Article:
People reporting the greatest difficulties with ADL were more likely to report diagnosed, chronic conditions (all statistically significant at P<0.001). For example, 40% (128) of those with no difficulties with ADL (ADL score of 0) reported one or more chronic conditions, compared with 61% (198) of those with slight difficulties (ADL score of 1–4), 77% (102) of those with moderate difficulties (ADL score of 5–9), 89% (112) of those with fairly severe difficulties (ADL score of 10–18), and 91% (77) of those with very severe difficulties (ADL score of 19–45) (P<0.001). At least 90% of those reporting each condition had experienced it for a year or more.

Five per cent (54) of men and women rated their QoL as ‘So good it could not be better’, 45% (449) as ‘Very good’, 31% (316) as ‘Good’, 15% (150) as ‘Alright’, and 3% (30) as ‘Bad’ or ‘Very bad’ or as ‘So bad it could not be worse.’ Differences in QoL ratings with gender were slight; there were no independent, statistically significant differences with age. Dichotomised, most, 82% (807), respondents rated their QoL as ‘good’, and 18% (177) as ‘not good’. Thirty-two per cent (316) reported no difficulties with ADL and of these, 91% (288) reported their QoL as good. In comparison, 21% (210) reported fairly severe to very severe difficulties with daily activities and of these 62% (130) rated their QoL as good (see Table 1).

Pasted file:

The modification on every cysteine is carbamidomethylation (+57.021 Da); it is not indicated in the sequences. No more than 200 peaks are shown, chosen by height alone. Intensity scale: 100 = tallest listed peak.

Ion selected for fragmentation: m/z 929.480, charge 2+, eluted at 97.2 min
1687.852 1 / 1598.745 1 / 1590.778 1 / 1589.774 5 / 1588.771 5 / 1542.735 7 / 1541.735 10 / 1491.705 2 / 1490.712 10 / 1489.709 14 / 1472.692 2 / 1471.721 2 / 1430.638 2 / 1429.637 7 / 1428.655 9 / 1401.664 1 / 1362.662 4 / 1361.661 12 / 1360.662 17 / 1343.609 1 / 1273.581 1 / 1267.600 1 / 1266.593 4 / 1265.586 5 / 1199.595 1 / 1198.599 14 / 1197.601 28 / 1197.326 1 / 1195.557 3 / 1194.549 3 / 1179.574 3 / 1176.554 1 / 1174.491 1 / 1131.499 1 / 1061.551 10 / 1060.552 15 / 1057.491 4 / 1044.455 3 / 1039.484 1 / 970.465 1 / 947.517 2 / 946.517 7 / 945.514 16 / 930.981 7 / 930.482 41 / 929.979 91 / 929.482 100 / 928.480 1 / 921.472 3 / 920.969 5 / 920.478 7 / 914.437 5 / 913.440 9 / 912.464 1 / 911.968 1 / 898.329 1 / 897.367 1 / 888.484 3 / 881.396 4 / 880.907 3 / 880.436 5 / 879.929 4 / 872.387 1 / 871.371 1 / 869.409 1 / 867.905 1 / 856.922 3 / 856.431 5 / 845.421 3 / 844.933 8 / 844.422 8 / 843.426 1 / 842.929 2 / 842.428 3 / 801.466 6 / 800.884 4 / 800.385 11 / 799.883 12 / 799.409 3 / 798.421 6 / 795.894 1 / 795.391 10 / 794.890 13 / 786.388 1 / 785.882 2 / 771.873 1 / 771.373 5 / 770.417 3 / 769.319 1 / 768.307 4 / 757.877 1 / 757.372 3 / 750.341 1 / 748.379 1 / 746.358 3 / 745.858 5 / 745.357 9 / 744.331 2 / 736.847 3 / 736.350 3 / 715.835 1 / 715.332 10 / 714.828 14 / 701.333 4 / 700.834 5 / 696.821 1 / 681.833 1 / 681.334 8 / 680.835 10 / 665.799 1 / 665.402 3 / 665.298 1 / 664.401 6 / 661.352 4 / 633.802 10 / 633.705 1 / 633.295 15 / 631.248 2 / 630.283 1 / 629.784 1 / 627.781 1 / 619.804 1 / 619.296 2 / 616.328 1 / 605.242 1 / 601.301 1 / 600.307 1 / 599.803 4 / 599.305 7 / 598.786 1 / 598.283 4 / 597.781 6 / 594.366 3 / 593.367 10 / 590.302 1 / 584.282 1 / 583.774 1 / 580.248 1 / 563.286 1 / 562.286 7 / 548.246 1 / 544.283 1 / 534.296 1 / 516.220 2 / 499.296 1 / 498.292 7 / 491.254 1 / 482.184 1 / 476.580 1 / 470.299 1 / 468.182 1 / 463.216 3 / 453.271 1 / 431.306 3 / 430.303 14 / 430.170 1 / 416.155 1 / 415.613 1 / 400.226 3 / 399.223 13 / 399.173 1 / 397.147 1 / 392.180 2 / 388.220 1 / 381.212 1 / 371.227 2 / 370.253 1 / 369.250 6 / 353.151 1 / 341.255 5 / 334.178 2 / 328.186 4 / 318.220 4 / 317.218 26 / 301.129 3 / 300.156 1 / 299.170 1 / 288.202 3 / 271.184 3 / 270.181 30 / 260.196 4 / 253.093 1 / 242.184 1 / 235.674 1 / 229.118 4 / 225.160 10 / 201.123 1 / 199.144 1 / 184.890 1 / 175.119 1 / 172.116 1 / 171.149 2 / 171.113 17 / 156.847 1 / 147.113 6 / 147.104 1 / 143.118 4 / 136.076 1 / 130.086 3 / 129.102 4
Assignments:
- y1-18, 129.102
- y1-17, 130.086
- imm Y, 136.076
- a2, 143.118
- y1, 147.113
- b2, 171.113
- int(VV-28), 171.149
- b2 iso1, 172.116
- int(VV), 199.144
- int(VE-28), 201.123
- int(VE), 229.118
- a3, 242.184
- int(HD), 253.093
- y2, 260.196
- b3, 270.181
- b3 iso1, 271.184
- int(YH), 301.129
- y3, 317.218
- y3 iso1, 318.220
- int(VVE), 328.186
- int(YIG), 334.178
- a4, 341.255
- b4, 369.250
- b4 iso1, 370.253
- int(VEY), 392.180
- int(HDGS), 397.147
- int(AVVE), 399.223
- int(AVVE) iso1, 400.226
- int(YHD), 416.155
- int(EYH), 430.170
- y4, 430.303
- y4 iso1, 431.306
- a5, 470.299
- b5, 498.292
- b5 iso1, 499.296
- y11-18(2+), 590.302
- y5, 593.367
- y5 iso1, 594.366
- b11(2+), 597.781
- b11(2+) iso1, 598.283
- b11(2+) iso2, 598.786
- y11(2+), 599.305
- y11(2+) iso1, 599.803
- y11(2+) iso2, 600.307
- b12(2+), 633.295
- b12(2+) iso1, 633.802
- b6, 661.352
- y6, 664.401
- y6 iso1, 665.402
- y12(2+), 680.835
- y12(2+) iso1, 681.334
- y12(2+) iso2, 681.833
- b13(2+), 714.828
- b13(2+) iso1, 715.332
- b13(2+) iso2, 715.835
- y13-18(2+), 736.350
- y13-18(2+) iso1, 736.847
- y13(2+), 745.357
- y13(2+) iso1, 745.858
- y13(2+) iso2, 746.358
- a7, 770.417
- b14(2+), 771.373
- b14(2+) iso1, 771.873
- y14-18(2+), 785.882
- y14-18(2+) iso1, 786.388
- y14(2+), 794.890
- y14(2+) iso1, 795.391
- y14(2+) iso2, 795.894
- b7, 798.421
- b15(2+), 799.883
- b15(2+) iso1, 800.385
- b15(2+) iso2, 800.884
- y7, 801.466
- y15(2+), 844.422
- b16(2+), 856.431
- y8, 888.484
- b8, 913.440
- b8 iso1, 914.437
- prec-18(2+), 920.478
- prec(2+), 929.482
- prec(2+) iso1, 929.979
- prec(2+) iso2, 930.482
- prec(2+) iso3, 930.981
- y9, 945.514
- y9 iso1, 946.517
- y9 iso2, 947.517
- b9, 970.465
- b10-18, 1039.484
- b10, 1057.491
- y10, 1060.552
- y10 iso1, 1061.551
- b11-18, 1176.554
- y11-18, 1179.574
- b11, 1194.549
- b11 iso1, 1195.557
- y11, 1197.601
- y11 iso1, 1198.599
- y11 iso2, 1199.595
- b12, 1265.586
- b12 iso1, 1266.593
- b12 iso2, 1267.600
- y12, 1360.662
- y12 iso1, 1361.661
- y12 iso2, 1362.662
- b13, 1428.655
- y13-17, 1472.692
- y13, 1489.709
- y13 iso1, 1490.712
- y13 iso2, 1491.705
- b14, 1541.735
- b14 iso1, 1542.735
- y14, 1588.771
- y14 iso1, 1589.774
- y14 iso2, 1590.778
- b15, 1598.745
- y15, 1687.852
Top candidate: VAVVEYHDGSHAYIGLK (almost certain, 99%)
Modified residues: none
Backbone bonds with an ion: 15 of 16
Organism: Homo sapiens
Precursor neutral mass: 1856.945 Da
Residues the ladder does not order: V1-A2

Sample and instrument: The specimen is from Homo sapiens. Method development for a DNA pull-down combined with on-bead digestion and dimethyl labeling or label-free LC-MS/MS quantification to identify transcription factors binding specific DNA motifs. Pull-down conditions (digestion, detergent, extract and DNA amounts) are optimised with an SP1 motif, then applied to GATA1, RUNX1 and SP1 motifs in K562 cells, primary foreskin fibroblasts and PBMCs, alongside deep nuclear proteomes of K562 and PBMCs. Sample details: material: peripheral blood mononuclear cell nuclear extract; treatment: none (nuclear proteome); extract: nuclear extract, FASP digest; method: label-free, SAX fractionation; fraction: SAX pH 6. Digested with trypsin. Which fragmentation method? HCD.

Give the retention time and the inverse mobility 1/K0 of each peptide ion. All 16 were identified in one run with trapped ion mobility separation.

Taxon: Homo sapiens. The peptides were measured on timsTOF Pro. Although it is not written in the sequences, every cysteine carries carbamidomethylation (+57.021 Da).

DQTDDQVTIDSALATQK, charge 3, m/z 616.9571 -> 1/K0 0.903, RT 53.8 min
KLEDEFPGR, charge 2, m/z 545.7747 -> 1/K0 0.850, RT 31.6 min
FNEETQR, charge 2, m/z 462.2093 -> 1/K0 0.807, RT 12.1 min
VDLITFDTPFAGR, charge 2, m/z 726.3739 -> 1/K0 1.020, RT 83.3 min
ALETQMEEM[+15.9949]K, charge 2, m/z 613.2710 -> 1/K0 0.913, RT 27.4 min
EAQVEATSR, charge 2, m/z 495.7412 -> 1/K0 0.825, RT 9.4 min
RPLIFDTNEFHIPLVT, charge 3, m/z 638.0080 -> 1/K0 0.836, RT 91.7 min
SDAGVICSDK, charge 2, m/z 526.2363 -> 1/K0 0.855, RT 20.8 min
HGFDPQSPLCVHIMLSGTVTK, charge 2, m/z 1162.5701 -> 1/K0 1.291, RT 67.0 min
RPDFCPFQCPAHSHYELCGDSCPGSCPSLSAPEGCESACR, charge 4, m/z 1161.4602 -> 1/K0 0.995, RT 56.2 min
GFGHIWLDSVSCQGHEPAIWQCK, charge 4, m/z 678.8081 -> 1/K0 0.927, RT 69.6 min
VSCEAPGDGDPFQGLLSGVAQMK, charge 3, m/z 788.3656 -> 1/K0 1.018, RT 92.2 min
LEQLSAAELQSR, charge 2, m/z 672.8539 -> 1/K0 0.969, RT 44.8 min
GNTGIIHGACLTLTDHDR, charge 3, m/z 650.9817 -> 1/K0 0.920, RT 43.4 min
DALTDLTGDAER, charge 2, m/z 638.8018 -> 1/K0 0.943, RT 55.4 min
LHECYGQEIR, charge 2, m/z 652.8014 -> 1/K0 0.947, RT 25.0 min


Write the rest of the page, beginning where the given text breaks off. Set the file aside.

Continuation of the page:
Table 1

Activities of daily living (ADL) score by self-rated Quality of Life (QoL) good or not good

 QoL good (1) QoL not good (0) 
ADL score: Row % (nRow % (n
0 (0: no difficulty) 91 (288) (28)** 
1 (1–4: slight difficulty) 87 (282) 13 (42) 
2 (5–9: moderate difficulty) 80 (107) 20 (27) 
3 (10–18: fairly severe difficulty) 66 (83) 34 (42) 
4 (19–45: very severe difficulty) 55 (47) 45 (38) 
No. of respondents 82% 807 18% 177